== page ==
I have posted previous calculations of effective duration and convexity for a pool of mortgage loans, however past spreadsheets required three amortization schedules, on separate sheets. Using the mega formula for pricing, this spreadsheet (in my opinion) is cleaner and easier to understand.

Effective duration is used to analyze mortgage pools, rather then Macaulay or Modified durations, due to the options embedded in mortgage loans. The borrower has the option to put the loan back to the lender. Typically, the duration calculation assumes a plus or minus 100 basis point change in interest rates. Any factor that will change the cash flows of a pool, when rates are changed, needs to be considered when calculating effective duration.

The factors that will affect the initial cash flows are entered as follows:

Now comes the factors that will change the cash flows of the pool when interest rates move plus or minus the amount entered above (100 basis points or 1.0%):

The assumptions of factors that will change, given the change in interest rates, are entered in yellow cells. These entries require either an historical bases, or the experienced users best guess as to how the factors might change.

Then the calculations of effective duration and convexity are made, along with the convexity adjustment. The adjustment is needed because of the non-liner relationship between prices and yields.

Lastly, I included a chart, showing the negative convexity of the mortgage pool. Negative meaning that when interest rates fall, prices will rise less than prices will fall, when rates rise the same amount.

# Mortgage Loan Pool Pricing Table with CPR, CDR, & Loss Severity

Before I added default and loss severity to the mega formula for the price of a mortgage pool, I produced a price/yield table. That old post was http://pistulka.com/Other/?p=707 This post and Excel workbook includes the added variables. As is true with all of my spreadsheets, only the yellow cells are input cells:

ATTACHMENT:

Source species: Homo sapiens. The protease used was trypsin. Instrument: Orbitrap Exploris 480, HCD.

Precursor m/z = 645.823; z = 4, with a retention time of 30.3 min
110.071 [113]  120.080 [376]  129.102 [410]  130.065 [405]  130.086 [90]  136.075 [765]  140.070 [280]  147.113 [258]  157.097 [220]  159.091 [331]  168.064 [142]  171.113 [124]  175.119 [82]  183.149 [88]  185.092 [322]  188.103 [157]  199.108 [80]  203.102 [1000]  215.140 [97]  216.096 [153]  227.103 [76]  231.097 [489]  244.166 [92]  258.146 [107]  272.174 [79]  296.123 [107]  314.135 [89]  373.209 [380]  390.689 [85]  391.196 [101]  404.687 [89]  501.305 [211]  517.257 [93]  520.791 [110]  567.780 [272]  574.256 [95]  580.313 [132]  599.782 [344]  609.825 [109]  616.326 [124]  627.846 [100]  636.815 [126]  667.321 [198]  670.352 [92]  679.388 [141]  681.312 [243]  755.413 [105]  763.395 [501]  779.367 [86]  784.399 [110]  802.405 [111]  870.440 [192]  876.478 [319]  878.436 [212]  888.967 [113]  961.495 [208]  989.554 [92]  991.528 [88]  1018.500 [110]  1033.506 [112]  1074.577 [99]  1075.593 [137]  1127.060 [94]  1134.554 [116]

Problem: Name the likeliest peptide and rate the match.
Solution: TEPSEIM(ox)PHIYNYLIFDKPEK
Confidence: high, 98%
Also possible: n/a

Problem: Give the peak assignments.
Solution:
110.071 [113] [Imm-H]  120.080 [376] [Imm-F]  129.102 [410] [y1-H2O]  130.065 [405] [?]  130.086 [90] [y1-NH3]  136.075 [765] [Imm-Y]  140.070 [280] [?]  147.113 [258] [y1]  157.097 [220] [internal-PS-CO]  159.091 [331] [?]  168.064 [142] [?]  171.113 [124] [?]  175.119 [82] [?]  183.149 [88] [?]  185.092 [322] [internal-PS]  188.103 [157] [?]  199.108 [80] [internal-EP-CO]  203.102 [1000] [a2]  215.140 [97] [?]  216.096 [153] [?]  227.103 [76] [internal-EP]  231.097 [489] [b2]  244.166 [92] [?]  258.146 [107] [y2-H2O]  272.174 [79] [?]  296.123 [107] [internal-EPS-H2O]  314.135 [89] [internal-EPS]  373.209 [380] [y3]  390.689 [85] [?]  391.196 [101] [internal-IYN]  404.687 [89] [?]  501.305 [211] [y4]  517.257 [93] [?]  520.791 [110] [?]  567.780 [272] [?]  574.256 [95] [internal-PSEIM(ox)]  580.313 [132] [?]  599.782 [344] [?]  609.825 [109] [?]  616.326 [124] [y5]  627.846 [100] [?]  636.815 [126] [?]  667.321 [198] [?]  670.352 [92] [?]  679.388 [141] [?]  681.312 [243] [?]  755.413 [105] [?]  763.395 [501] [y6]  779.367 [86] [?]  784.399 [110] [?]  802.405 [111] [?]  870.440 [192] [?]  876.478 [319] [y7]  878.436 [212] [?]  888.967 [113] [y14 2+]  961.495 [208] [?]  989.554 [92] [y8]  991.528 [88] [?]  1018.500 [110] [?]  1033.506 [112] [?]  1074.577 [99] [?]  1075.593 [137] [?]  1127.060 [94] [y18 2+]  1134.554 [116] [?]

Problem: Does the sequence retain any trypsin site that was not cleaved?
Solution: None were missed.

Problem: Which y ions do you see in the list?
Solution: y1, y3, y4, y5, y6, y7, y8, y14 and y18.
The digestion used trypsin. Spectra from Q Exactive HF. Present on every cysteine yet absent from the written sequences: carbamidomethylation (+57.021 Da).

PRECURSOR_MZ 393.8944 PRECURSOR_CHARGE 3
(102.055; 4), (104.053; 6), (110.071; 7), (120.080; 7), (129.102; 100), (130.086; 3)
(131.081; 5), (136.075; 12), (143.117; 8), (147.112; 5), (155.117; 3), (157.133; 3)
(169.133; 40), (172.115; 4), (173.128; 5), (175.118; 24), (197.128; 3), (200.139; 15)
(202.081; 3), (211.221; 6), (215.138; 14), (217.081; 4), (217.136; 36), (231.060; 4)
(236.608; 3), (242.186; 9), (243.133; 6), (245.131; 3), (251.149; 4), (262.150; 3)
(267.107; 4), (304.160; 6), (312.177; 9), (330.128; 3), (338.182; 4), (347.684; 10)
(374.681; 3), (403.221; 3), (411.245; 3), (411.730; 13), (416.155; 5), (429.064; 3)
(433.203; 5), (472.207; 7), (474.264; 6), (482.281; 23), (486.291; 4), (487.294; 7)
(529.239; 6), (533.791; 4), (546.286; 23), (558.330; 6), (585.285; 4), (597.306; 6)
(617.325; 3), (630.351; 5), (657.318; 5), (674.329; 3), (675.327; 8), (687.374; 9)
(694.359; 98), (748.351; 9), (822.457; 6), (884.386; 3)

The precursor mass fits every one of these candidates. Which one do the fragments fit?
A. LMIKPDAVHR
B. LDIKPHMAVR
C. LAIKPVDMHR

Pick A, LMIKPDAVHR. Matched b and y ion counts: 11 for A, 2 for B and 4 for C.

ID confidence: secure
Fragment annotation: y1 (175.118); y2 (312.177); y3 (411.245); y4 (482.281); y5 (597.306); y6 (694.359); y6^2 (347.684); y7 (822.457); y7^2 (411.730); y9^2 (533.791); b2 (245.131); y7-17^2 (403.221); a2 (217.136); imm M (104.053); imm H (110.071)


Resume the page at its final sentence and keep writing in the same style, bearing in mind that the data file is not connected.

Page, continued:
* Servicing – If servicing is retained by the seller, enter the servicing fee.
If the buyer intends to service the loans, enter zero.

* Market Yield – The discount rate used to calculate the net present value (price) of the cash flows produced by the pool of loans, based on the various assumptions.

*Days Delay (default 30 days) – Mortgage loans pay interest in arrears, meaning that the payments are typically made at the end of 30 days. Servicers will routinely pass through the payments to the mortage holder after the actual payment date, commonly due to a grace period. Depending on the sale agreement, the servicer will collect the payements and pass them on to the mortgage holder on a specific date. For example, the agreement might state that the cash payments will be sent to the buyer on the 15th of of the next month.
That delay in payments will reduce the return to the loan holder, by delaying the reinvestment of the payments. To compensate for this loss, the price is reduced the approperiate amount, depending on the discount rate (market yield). The Days Delay input would then be entered, using the example above of the 15th day of the next month, by entering 44. That is the normal 30 days plus 14 additial days (15 -1). Some MBS producers, for example, might have payment delays for as long as 75 days.